I awoke easily and early the next morning. My interlude on the hillside seemed to have rested me more than sleep. The wolf had not fared so well. He still slept heavily, a healing sleep. I felt a twinge of conscience over that, but pushed it aside. Whatever I had done to his heart seemed to tax the resources of the rest of his body, but surely that was better than letting him die. I surrendered the bed to him and left him sleeping.

The Fool was not about, but the door was left standing open, a fair indication that he had gone out. I set a small fire, put on the kettle, and then took some time with washing up and shaving. I had just smoothed my hair back behind my ears when I heard the Fool's footsteps on the porch. He entered with a basket of eggs on his arm. When I looked up from drying my face, he stopped in his tracks. A wide grin spread slowly over his face.

"Why, it's Fitz! A bit older, a bit more worn, but Fitz all the same. I had wondered what you looked like under that thatch."

I glanced back into the mirror. "I suppose I don't take much pains with my appearance anymore." I grimaced at myself, then dabbed at a spot of blood. As usual, I had nicked myself where the old scar from my time in Buck-keep's dungeons seamed my face. Thank you, Regal. "Starling told me that I look far older than my years. That I could return to Buckkeep Town and never fear that anyone would recognize me."

The Fool made a small sound of disgust as he set the eggs on the table. "Starling is, as usual, wrong on both counts. For the number of years and lives you have lived, you look remarkably young. It's true that experience and time have changed your features; folk recalling the boy Fitz would not see him grown to a man in you. Yet, some of us, my friend, would recognize you even if you were flayed and set afire."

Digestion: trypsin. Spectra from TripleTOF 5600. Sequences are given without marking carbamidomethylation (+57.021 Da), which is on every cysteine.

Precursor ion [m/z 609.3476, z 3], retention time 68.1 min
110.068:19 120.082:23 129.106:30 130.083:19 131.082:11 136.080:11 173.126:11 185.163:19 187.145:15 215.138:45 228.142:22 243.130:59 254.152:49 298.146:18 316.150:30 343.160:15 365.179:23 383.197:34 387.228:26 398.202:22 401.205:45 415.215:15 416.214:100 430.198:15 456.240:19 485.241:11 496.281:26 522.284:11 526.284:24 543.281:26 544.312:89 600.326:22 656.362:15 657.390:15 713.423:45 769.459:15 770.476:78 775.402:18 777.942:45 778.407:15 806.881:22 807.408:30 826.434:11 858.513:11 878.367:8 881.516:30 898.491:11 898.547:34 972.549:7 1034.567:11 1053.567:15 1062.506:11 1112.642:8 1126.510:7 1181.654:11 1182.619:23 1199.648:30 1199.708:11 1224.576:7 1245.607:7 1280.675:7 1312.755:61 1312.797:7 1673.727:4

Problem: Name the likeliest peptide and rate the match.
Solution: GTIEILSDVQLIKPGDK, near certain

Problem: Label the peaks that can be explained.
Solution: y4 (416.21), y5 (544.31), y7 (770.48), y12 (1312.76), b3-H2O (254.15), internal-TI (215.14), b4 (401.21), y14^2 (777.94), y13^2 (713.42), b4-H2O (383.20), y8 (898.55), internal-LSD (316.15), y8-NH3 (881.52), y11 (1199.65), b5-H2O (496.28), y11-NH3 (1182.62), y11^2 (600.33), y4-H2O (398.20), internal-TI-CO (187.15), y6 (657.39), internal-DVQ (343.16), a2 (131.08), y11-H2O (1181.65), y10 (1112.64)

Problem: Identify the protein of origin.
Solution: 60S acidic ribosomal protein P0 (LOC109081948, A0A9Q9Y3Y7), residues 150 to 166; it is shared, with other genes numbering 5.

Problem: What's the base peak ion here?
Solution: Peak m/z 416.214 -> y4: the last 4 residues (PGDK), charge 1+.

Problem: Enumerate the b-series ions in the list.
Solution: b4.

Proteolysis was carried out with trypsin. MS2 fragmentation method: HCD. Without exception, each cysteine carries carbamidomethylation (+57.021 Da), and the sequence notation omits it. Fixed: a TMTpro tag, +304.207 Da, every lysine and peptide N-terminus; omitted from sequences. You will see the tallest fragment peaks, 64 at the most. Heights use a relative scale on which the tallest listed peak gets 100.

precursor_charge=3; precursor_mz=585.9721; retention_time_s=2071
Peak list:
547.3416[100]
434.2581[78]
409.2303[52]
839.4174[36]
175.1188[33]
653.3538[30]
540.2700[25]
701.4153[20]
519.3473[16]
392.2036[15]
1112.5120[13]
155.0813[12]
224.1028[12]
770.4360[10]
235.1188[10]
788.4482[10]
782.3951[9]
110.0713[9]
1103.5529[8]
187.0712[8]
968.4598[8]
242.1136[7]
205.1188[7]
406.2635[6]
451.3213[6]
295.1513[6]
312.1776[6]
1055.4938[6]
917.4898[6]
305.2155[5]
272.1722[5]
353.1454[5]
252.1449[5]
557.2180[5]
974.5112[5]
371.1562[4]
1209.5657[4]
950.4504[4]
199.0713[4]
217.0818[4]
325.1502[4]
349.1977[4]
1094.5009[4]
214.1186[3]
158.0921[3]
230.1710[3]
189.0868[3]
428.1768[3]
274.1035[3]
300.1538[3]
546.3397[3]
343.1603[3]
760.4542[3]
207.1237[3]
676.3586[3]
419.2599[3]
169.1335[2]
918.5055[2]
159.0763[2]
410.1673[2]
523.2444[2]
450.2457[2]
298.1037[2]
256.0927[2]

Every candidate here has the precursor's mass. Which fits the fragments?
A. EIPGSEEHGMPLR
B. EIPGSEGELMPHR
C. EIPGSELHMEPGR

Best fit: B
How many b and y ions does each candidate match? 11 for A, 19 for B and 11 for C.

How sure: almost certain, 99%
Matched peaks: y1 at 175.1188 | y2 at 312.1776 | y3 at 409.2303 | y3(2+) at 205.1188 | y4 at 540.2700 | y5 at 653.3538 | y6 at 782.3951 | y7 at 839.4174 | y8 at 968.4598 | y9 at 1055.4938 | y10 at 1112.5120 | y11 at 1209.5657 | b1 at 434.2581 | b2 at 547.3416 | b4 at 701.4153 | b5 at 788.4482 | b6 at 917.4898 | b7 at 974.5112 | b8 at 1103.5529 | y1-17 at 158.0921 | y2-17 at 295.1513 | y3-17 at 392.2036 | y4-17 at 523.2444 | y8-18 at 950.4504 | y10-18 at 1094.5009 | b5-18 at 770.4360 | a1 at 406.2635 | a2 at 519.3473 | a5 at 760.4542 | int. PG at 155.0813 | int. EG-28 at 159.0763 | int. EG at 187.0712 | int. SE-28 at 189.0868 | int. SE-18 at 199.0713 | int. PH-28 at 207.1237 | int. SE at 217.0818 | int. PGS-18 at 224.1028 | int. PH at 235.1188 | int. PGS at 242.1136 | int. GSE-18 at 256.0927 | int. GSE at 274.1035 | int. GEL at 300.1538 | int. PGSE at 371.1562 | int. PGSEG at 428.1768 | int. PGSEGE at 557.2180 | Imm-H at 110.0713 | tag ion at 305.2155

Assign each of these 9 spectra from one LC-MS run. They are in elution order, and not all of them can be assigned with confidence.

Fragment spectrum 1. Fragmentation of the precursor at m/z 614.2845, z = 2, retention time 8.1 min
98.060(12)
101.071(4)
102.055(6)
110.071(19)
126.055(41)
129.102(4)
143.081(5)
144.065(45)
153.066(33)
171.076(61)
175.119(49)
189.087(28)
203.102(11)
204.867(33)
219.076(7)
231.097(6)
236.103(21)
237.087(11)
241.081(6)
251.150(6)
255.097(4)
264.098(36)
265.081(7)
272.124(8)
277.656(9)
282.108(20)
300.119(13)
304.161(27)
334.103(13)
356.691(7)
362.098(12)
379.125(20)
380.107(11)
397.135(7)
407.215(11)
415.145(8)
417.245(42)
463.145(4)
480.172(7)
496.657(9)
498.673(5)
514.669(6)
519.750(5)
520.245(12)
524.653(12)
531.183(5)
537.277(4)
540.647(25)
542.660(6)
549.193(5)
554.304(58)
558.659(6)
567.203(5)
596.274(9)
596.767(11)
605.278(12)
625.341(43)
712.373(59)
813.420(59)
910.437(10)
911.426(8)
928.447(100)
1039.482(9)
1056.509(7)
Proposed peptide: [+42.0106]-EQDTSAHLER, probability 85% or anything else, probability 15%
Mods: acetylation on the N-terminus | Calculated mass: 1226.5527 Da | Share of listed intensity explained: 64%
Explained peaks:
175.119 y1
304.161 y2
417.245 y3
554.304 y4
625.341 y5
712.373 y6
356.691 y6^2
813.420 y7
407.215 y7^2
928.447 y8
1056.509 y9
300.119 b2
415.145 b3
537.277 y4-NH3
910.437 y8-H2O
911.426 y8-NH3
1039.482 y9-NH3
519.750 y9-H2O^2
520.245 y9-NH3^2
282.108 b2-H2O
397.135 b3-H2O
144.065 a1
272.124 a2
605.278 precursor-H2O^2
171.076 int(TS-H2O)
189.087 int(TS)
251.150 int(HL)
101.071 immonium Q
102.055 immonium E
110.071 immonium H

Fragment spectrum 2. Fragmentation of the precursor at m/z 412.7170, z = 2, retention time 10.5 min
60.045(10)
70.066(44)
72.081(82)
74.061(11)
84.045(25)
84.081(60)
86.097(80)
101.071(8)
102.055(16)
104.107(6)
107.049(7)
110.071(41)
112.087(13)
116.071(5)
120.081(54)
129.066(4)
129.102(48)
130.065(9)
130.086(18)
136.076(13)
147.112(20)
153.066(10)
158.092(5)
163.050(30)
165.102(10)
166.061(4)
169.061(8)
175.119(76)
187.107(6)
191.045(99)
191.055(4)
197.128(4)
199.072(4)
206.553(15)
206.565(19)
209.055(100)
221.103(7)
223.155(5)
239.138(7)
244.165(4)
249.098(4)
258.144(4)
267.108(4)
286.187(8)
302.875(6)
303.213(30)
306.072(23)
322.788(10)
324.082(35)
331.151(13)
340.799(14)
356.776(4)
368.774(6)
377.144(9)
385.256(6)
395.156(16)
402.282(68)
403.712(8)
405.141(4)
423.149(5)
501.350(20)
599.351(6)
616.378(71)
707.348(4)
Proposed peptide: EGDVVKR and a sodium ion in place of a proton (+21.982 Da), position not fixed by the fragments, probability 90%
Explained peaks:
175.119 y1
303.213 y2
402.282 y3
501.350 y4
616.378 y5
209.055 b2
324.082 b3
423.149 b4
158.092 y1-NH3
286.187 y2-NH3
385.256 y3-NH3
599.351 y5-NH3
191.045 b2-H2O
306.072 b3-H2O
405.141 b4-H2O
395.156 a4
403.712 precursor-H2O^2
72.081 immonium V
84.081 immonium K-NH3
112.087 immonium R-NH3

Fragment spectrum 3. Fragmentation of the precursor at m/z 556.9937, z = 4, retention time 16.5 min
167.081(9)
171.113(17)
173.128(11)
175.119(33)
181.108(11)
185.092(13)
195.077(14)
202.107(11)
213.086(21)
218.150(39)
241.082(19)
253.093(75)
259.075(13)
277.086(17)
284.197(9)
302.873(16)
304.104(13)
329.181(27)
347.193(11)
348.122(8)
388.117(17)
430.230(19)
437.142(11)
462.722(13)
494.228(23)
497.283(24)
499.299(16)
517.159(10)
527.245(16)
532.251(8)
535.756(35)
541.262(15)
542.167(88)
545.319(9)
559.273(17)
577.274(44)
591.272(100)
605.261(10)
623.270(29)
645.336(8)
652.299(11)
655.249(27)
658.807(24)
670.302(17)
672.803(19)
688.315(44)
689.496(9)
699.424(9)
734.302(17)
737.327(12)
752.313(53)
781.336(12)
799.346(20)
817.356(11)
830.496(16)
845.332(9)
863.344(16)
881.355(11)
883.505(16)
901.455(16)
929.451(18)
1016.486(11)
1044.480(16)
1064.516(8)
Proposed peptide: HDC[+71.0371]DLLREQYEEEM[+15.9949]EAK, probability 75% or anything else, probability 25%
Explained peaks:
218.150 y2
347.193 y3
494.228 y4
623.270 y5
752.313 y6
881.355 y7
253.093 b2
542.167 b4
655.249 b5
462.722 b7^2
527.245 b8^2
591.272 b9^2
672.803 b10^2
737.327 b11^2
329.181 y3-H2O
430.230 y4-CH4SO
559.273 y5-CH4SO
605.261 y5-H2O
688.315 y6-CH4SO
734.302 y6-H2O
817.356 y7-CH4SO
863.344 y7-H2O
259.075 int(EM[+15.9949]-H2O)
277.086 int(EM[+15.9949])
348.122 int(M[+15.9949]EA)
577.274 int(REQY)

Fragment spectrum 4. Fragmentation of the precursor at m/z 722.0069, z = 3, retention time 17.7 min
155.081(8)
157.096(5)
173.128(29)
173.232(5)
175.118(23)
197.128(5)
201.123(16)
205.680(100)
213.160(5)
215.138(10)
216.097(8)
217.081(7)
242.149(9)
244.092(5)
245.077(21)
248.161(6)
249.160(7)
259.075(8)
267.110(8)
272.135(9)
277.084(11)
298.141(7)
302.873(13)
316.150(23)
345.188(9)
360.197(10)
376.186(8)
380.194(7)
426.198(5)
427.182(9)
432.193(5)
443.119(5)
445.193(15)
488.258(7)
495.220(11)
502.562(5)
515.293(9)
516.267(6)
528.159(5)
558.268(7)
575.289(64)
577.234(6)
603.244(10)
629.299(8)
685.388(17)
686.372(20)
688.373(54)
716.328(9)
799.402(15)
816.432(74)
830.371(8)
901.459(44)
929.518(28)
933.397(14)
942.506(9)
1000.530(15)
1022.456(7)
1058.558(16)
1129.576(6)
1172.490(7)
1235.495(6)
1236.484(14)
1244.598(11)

"Now there's a comforting thought." I set the mirror down and turned to the task of making breakfast. "Your color has changed," I observed a moment later as I broke eggs into a bowl. "But you yourself don't look a day older than the last time I saw you."

The Fool was filling the teapot with steaming water. "It's the way of my kind," he said quietly. "Our lives are longer, so we progress through them more slowly. I've changed, Fitz, even if all you see is the color of my flesh. When last you saw me, I was just approaching adulthood. All sorts of new feelings and ideas were blossoming in me, so many that I scarce could keep my mind on the tasks at hand. When I recall how I behaved, well, even I am scandalized. Now, I assure you, I am far more mature. I know that there is a time and place for everything, and that what I am destined to do must take full precedent over anything I might long to do for myself."

I poured the beaten eggs into a pan and set them at the fire's edge. I spoke slowly. "When you speak in riddles, it exasperates me. Yet when you try to speak clearly of yourself, it frightens me."

"All the more reason why I should not speak of myself at all," he exclaimed with false heartiness. "Now. What be our tasks for the day?"

I thought it out as I stirred the setting eggs and pushed them closer to the fire. "I don't know," I said quietly.

He looked startled at the sudden change in my voice. "Fitz? Are you all right?"

I myself could not explain the sudden lurch in my spirits. "Suddenly, it all seems so pointless. When I knew Hap was going to be here for the winter, I always took care to provide for us both. My garden was a quarter that size when the boy first came to me, and Nighteyes and I hunted day to day for our meat. If we did not hunt well and went empty for a day or so, it did not seem of much consequence. Now, I look at all I have already set by and think, If the boy is not here, if Hap is wintering with a master while he starts to learn his trade, why, then, I already have plenty for both Nighteyes and me. Sometimes it seems that there's no point to it. And then I wonder if there's any point left to my life at all."

A frown divided the Fool's brows. "How melancholy you sound. Or is this the elfbark I'm hearing?"